Why Driver-Based Planning and Dedicated Planning Systems Matter for FP&A

Why Driver-Based Planning and Dedicated Planning Systems Matter for FP&A

By Elena Kiristova, CFO Russia and CIS at Groupon

Normally, integrating actuals into the planning cycle is not an easy task. Often financial and operating results are spread across multiple databases and actual results and plan detail are at different levels. All of this makes meaningful Performance Evaluation difficult.

If you do not have a dynamic  driver-based model that is implemented through a good  quality FP&A system, the  following tasks will consume a lot of resources:

  • reporting on actuals and plan line items below natural class accounts;
  • getting a handle on activity driver relationships with units, rates and amounts;
  • capturing volume and rate impacts underlying plan variances;
  • calculating actual/plan operational metrics for conversion rates.

The excel-based planning process will not deliver consistency to the performance management process. In contrast, the dedicated planning solutions will let you build and maintain a solid infrastructure for fully integrating actuals and plan data through driver-based planning model. They will also help you to overcome the following  FP&A problems:

1.    Financial and operating results are spread across multiple databases. 

Excel is typically the focal point for integration and reporting. Nonetheless, managing imports to Excel and normalizing data structures consume major FP&A and IT resources and can even increase the risk of producing incorrect data.

2.    Actual and plan detail are at different levels. 

Actuals financial data is readily available from the GL at the natural class account level; lower level actual detail is typically a one-off research project. By contrast, budgets and rolling forecasts are usually developed with line items below the natural class account level, e.g., Travel Asia Customers, Travel Conference, etc.

3.    Lack of underlying activity drivers. 

It‘s not just about the dollars. Meaningful planning and analysis require digging into the underlying drivers and rates that cause dollars to be spent. For example, call center headcount and salaries are substantially driven by call levels. Too often the driver data for either or both actual and plan are not available or too difficult to pull together from disparate databases.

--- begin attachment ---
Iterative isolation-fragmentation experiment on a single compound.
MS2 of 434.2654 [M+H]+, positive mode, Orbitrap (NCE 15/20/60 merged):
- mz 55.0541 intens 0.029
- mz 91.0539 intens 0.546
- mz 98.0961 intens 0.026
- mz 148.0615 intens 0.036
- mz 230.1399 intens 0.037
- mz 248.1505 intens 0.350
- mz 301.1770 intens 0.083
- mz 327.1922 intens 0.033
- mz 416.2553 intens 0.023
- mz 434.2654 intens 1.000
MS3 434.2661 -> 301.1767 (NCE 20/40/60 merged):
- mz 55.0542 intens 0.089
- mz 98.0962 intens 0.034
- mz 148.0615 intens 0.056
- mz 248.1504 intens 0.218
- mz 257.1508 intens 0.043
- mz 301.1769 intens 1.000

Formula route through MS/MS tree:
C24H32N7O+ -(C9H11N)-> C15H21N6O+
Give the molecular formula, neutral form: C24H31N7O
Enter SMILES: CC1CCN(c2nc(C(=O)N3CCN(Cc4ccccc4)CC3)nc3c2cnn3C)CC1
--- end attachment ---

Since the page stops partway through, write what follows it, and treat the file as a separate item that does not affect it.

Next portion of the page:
4.    Actual and plan structures get out of sync. 

New products, cost centres and, accounts are frequently added to the chart of accounts. Rolling forecasts result in new line items being added to the planning application. Maintaining actual and plan structures to keep data in sync is the job that everyone hates and a resource sinkhole. It’s also the root of most data integrity issues—bad maintenance means bad numbers and incompatible comparisons.

5.    Actual and plan line items below natural class accounts. 

How people think is how people should be able to plan. Invariably, that means planning structures need to include the capability for any user to add line items below natural class accounts. Letting managers plan below the account level encourages more detailed and relevant data, more meaningful and logical thinking, and capture of information that would otherwise be lost in non-linked spreadsheets or scratch notes.

The same mentality should carry over to reporting of actuals. For the most important items, for example, detail of product sales and headcount, actuals reports should be set up to capture the relevant line item detail from the CRM, personnel or other databases.

For the financially sensitive items, the GL alone should not drive the level of detail for planning or be the only source for actuals reporting.

Conclusion

Driver-Based Planning Processes implemented through dedicated FP&A systems will help to create a solid basis for better Corporate Performance Management and to overcome the above problems.

A good quality Variance Analysis that is delivered through this holistic process will help to improve organisational Corporate Performance Management process.

As a result,  the  following three fundamental performance management questions will be answered easily and quickly:

1)    What are the targets that are missed or achieved?

Do we need to change behaviours and refocus current resources?

2)    What are important assumptions underlying future plans being proved or disproved by current experience? For example, product mix, utilization rates, efficiencies, etc.

3)    What problems do we have in our accounting and/or planning systems that are generating bad or false information?

For example, CRM sales statistics are not tying with the GL, expense budget errors and omissions, etc. 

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